I’d love to write something coherent and wonderful about my mother. She was an amazing person. She was born 3 days after women got the right to vote. She was first generation American. She was the only girl, as I became because of Marianne’s death. She was one of the first women in the Army in WWII. She was amazingly strong and full of faith and yet vulnerable and sad often. She was a force of nature to generations of kids who went through our church. She was just my mom. She was afraid to go out on her own, but she encouraged me to be independent. I can say so much about her, and at some point I will.

Since I have no children, especially no daughters, that mitochondrial DNA that crossed the ocean from Germany dies out here.

Happy Birthday, Mom. All I really want to say is where are you? Why did you leave me? What do you think of me now? Do I disappoint you, cause I know how many things I’ve done and do that would not be up to your standards? I wish you would have been a part of my life. I wish my life was more of a story, more of a success. But, you left me too soon! I’m still angry at that, and I still want to understand.

I do know that death does not make sense. It never has. It never will. And, it sucks.

I loved her. Maybe it’s as simple as that. She was “home” to me. She was “family.” She was where I went for Christmas and the person with whom I grew up eating dinner. She was my mother.

She wanted to be a writer, and she would have a fit with this blog. It’s so unfocused and unpolished. It’s long and raw, because the feelings are still so incredibly raw.

When I was a young woman and was teaching parochial school for the second year, we had a series of deaths in that small community. We ended up having a teacher training where a nun talked about death and loss. She told me I had a gift for understanding and helping people, especially kids, with grief. She said I would be able to help a lot of people because I had such empathy for people in that situation. It was about 7 years before my mom died. I can empathize, but I have no answers, either. And, I don’t know where the end of grief is. I don’t know of how and why and when it becomes something acceptable rather than this raw force in our lives. Maybe acceptance really is just not one of the phases of grief.

Maybe if I could really, fully cry.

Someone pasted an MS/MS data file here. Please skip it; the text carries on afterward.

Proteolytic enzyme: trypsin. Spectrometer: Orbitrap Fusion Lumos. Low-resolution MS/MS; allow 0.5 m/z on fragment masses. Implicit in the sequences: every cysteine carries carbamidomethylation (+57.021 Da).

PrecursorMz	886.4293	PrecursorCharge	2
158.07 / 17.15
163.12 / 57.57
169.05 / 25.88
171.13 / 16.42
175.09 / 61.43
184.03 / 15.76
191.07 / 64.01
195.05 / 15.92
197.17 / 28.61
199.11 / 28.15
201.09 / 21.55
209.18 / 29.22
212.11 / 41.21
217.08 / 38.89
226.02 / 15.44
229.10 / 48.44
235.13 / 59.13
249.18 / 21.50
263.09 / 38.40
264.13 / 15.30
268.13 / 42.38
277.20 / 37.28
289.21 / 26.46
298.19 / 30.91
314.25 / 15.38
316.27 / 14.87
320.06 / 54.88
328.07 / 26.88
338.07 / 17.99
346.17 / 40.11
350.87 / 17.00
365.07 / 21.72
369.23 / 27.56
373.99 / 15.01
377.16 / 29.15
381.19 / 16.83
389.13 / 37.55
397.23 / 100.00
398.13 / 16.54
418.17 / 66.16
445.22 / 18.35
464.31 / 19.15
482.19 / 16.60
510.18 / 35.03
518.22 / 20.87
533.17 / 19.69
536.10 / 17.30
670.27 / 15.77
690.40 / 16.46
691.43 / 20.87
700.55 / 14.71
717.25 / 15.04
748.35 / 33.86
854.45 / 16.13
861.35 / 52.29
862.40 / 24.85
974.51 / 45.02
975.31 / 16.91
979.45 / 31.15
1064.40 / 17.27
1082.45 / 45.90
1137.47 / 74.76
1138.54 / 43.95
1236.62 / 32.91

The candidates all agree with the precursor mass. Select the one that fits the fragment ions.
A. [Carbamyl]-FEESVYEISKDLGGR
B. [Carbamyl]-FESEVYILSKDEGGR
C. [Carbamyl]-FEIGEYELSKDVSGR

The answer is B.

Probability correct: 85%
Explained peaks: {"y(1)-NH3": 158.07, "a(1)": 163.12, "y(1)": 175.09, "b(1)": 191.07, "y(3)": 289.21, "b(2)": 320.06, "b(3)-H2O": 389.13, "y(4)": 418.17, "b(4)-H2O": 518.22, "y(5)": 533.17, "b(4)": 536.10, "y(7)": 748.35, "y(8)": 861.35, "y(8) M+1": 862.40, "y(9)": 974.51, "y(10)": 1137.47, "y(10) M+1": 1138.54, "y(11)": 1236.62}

~ by Janice Holladay on August 22, 2011.

8 Responses to “Why no goodbye, Mom?”

  1. I wish I had some wisdom about death and the loss of one’s Mothers to impart to you. The fact is, it is like you say, “it sucks.”
    Going on 13 years here without mine. I don’t think an hour goes by, let alone a day that I don’t think of her and Daddy.
    Always unanswered questions, so much went with them, and yeah, a big part of me. No one loves you like that.
    Yes before and after, I judge and mark time by their deaths.
    I wish you could cry too. xx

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  4. I’m so sorry for your loss and can feel your pain through your writing. I’m wondering if you ever thought of looking at your mother’s request to “pray for healing” in a different way. Healing to me doesn’t necessarily mean the physical recovery of a person, but rather maybe an inner peace and acceptance of a situation…..perhaps there was more healing that day than you realize…….just a thought.

  5. I just left a comment but it didn’t seem to go through. I hope this isn’t a duplicate..
    I m sorry for your loss. I can feel your pain through your writing….
    I am wondering if you ever looked at your mother’s request to “pray for healing” in a different way. To me, healing does not always mean physical recovery, but rather a peace and acceptance of a situation. Maybe there was more healing going on the day your mom died than you realize?

    • I think there is truth in that. Now, when I talked with my mom about different types of healing when she was more able to communicate, she indicated she meant physical healing. On the day she died, I talked to her about healing in that more spiritual way and indicated that I understood that to be healed physically, given as ill as she was, would require a complete change in life when she returned to it. I suggested that maybe that was too hard and going on to heaven to that healing would be easier. She wept at those words. After I told her I knew God would not leave me but that I might leave him, she died. I do think that she went on to a different type of healing, but it still hurts to have not had her release me from that promise. It’s a child’s thinking, in very simple terms, that a promise is a promise and by “letting” her go (she was going anyway), I failed to keep the promise. I responded as a child emotionally and still do because it was my mother. Rationally, I can think of it one way, but emotionally, it is quite different.

      I so appreciate that you took the time to read my blog. I’m honored that you also commented, and commented twice when you feared the first did not go through. I know what that’s like. It’s frustrating when the computer seems to “disappear” things I’ve written, and I have to decide whether or not to try again. Thank you for trying again because this gives me yet another opportunity to think and feel on this issue in my life that is so central.